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3DMark adds DLSS test to Port Royal benchmark

by Mark Tyson on 5 February 2019, 10:11

Tags: NVIDIA (NASDAQ:NVDA)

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3DMark has implemented DLSS in its Port Royal benchmark. The new feature lets you run a seperate test using DLSS (Deep Learning Super Sampling) instead of TAA (Temporal Anti-Aliasing) and check the difference in quality and performance. Simultaneously, Nvidia has released a 'Game Ready' graphics driver supporting this benchmark section, as well as being the launch driver for the new GeForce RTX laptops.

As a reminder, DLSS works by leveraging a pre-trained neural network to find jagged, aliased edges in an image and then adjust the colours of the affected pixels to create smoother edges and improved image quality.

I've embedded some videos comparing Port Royal with DLSS and with TAA, so those without shiny new Nvidia GeForce RTX hardware can get a look at the differences this technology delivers. The benchmark doesn't of course use the two technologies side by side as in some graphics used to compare the tech. Instead the DLSS feature test runs in two passes, firstly with DLSS disabled to establish a baseline and then "the second pass renders Port Royal at a lower resolution then uses DLSS processing to create frames at the output resolution".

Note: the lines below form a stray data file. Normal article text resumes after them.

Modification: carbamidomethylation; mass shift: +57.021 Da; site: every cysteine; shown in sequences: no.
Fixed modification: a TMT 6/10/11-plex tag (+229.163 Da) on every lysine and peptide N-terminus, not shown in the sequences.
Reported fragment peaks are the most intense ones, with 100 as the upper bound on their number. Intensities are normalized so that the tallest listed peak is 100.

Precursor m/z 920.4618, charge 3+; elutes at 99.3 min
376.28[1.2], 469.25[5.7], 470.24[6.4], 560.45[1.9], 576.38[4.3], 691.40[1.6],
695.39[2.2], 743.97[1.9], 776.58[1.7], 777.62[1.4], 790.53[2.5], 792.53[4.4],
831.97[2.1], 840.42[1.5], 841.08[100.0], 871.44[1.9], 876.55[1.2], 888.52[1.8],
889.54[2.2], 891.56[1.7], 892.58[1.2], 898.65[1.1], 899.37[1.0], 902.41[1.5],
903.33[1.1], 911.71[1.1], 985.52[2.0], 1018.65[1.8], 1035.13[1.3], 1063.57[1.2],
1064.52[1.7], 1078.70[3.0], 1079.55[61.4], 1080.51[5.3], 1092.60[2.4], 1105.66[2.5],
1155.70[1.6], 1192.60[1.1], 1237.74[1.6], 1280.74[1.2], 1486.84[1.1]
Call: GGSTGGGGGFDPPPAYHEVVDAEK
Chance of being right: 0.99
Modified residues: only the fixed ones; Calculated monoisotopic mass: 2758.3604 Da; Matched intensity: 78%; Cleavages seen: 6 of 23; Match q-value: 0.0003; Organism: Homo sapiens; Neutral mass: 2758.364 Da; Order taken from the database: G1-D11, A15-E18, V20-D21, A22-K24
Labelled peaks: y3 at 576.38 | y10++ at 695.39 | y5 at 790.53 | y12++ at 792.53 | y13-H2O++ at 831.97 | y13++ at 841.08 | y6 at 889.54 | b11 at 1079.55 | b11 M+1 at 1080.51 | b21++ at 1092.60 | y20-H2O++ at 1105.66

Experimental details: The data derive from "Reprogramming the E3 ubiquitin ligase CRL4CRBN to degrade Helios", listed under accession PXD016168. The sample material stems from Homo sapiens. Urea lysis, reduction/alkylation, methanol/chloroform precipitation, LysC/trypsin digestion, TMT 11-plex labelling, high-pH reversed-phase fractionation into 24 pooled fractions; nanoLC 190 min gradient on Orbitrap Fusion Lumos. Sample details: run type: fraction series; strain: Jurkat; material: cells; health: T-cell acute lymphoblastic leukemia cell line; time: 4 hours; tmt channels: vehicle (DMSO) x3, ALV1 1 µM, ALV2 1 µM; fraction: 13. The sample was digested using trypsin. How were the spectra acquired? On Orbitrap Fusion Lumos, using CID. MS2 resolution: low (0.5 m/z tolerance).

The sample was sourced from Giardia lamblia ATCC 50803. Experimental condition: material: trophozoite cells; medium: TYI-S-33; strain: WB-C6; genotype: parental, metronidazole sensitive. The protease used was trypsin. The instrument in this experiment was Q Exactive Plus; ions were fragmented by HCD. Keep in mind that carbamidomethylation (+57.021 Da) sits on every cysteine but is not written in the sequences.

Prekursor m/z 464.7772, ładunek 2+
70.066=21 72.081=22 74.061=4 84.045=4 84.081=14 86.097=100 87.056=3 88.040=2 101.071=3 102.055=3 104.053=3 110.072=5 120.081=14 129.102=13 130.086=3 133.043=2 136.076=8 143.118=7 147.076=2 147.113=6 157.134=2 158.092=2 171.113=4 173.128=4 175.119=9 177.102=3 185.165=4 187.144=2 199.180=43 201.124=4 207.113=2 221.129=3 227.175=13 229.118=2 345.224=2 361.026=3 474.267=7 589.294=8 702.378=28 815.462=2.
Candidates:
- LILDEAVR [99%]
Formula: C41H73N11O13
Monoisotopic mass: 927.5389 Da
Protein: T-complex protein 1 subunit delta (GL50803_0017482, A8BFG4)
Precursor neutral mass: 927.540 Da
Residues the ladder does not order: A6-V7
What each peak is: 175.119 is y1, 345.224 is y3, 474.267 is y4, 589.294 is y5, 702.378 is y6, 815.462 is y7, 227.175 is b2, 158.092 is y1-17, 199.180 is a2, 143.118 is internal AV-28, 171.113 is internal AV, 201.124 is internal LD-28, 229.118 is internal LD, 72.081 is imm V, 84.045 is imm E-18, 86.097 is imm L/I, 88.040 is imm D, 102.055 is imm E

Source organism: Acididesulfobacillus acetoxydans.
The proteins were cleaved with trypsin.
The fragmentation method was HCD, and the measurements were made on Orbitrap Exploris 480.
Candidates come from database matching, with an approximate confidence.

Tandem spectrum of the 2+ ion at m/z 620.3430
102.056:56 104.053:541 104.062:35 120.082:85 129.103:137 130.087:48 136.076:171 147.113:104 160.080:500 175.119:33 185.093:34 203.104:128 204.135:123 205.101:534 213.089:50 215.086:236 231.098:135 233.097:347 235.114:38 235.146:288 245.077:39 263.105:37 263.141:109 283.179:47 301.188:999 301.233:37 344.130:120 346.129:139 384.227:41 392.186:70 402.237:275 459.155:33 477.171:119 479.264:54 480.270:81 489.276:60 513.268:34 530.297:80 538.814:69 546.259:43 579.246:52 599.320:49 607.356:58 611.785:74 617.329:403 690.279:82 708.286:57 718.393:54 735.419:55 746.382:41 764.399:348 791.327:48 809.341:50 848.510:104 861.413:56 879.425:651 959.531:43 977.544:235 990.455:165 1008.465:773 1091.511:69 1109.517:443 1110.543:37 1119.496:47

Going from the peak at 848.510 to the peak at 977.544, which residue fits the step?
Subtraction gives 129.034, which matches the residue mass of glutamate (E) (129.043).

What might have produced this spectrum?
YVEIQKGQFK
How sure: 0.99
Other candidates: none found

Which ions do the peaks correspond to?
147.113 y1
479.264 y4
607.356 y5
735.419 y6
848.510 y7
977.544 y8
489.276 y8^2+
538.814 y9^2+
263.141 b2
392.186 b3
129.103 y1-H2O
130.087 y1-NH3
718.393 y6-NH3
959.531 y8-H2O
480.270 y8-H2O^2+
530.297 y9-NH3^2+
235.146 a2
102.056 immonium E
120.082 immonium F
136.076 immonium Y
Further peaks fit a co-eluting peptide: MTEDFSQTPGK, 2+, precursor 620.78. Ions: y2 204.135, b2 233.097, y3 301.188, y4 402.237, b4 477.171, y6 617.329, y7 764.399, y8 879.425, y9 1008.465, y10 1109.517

Interestingly, the DLSS feature test in Port Royal is a separate test from the main benchmark. Thus RTX 20 graphics card owners won't be seeing their scores go up in the main benchmark thanks to DLSS.

Nvidia GeForce Game Ready 418.81 WHQL drivers are now available to download with the headlining feature of delivering optimum performance the 3DMark Port Royal (DLSS) benchmark. There are a number of new and updated SLI profiles too. 418.81 is probably more importantly, the first driver to officially support the new GeForce RTX laptops that have become available. Release notes are available here (PDF) with all the details you should need.



HEXUS Forums :: 10 Comments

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Does this means that they are pushing AMD to implement DLSS?
Isn't the benchmark a tool that should compare products on the common ground?
We all know that 2080ti>2080>2070>2060.

I do not get what's the point?
darcotech
I do not get what's the point?

Well, *someone* has to make NVidia's shiny new features relevant, somehow. 3DMark team clearly have nothing else to do.
While DLSS undeniably looks better than TAA using a fixed run benchmark isn't a very fair comparison, the ‘AI’ is dealing with known knows.
Corky34
While DLSS undeniably looks better than TAA using a fixed run benchmark isn't a very fair comparison, the ‘AI’ is dealing with known knows.

And isn't TAA, even when done correctly (and I'm not convinced it was in this demo) one of the poorer implementations of AA (along with FXAA)? :undecided

Would like to see further comparisons with MSAA etc…
Well, on the movie is hard for me to see a difference unless it is stopped. Therefore free performance is good. Yet still not in this pricepoint.